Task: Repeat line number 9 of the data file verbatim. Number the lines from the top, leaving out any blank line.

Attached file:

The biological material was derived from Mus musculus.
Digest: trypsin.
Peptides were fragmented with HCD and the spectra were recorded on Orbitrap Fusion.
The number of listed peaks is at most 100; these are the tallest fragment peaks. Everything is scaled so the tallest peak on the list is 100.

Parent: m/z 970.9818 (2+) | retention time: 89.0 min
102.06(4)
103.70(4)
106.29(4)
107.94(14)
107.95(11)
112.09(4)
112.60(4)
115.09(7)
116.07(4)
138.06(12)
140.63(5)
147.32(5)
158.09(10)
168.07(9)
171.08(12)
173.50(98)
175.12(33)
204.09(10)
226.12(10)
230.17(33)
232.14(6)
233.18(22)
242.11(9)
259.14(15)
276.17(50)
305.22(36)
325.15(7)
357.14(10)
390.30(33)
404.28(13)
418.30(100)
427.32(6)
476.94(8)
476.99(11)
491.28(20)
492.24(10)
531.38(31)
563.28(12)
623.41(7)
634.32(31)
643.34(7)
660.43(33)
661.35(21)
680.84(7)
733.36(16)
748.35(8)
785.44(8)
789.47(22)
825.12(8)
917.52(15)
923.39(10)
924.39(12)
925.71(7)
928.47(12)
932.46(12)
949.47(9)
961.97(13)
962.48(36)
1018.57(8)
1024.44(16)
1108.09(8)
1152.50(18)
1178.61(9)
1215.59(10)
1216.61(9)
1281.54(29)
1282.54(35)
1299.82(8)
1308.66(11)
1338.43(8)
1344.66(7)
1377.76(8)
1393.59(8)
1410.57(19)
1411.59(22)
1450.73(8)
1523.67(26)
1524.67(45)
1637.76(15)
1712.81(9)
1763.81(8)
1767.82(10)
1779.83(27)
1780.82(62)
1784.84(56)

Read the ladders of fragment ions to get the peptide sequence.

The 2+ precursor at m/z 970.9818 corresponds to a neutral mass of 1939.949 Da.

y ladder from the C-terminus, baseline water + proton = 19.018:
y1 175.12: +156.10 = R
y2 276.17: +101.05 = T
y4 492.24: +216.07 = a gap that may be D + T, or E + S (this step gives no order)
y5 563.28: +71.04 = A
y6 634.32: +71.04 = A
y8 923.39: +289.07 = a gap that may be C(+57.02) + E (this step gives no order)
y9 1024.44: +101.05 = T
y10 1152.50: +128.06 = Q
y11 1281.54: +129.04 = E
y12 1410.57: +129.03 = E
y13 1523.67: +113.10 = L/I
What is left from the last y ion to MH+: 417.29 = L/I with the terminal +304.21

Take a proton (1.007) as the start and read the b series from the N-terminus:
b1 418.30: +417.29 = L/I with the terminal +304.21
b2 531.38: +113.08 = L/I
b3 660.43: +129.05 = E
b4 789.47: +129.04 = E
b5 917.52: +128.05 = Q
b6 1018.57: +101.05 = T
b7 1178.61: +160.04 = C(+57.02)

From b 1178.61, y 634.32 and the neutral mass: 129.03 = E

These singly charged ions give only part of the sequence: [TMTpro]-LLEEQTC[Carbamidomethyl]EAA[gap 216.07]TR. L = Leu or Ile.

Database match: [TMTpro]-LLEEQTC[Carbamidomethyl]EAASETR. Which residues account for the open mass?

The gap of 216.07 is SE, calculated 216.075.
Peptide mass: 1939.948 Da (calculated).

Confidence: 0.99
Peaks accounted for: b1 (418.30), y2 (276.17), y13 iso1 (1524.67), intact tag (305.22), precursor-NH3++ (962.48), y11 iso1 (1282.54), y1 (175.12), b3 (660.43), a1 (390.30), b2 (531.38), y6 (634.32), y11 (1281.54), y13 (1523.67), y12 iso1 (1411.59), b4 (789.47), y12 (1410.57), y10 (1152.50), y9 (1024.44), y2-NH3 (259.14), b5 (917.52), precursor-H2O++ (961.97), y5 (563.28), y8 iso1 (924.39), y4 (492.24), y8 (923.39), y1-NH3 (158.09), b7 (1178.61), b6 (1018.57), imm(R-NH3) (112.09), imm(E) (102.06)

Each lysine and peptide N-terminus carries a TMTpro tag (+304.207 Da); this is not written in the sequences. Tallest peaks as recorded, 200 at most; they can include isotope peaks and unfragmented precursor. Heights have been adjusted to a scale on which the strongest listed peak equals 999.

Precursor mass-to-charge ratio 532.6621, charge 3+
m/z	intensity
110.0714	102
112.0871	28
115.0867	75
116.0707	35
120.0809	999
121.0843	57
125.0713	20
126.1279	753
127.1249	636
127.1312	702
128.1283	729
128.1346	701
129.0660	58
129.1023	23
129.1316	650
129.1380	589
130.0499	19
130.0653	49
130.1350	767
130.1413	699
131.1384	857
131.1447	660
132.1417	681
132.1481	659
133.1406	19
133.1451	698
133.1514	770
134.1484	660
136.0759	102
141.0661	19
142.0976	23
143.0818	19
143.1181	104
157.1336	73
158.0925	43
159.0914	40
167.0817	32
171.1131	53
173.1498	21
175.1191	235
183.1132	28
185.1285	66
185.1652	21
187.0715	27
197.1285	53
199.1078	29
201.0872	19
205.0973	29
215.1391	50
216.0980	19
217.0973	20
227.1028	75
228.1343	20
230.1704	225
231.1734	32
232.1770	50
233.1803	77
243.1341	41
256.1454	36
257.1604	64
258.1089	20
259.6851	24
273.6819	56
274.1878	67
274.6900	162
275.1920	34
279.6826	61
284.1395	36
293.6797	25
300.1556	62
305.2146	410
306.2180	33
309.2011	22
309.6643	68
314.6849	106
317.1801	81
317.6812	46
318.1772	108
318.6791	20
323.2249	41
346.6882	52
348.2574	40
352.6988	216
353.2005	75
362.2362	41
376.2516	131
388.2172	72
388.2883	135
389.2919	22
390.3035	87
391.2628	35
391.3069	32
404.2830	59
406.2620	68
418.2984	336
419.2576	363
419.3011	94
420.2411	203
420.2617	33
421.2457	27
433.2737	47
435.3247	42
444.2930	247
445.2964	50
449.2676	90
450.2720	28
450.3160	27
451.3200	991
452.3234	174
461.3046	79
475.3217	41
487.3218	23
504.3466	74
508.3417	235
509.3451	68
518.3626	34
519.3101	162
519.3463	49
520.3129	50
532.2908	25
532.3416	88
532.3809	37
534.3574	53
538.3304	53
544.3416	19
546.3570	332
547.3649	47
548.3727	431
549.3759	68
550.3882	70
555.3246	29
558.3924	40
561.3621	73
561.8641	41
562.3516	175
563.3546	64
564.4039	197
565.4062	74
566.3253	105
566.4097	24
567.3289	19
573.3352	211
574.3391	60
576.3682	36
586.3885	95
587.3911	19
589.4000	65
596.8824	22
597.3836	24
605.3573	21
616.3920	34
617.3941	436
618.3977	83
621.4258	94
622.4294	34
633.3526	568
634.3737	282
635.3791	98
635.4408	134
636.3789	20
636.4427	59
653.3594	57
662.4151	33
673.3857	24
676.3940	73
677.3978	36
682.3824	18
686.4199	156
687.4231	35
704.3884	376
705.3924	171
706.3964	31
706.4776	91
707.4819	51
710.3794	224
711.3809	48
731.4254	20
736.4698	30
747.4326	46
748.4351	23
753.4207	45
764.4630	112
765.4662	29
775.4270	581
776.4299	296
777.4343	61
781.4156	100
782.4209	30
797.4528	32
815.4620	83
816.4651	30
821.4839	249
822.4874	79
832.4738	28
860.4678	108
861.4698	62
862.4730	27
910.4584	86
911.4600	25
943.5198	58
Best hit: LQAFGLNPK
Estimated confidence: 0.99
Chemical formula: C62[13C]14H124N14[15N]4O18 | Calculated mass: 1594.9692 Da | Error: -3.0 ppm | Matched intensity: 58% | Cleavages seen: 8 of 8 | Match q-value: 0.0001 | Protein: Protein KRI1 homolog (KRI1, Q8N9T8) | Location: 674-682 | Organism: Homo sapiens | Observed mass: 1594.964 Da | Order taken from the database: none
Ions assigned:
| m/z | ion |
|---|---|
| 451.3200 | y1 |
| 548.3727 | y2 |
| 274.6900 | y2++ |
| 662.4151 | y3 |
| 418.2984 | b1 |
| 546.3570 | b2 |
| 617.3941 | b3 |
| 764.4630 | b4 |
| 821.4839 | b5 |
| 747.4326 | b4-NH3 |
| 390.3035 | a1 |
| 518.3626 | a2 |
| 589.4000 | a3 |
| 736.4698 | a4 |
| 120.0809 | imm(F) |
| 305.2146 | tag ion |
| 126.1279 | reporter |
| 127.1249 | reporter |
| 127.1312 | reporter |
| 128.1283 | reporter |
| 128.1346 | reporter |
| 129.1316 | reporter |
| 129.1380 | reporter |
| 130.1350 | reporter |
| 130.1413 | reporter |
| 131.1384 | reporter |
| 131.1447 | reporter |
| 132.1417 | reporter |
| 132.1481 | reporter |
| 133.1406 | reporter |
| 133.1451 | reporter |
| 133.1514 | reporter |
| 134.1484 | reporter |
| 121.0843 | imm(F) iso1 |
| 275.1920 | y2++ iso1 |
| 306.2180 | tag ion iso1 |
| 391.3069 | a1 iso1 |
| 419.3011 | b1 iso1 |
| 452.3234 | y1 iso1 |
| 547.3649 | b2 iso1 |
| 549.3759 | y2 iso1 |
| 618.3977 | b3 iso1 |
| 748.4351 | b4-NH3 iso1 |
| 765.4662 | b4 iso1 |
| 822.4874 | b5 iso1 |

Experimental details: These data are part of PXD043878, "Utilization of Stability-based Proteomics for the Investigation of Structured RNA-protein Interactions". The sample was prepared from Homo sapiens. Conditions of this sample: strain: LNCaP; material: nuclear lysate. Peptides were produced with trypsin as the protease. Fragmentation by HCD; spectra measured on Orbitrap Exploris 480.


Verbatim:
107.94(14)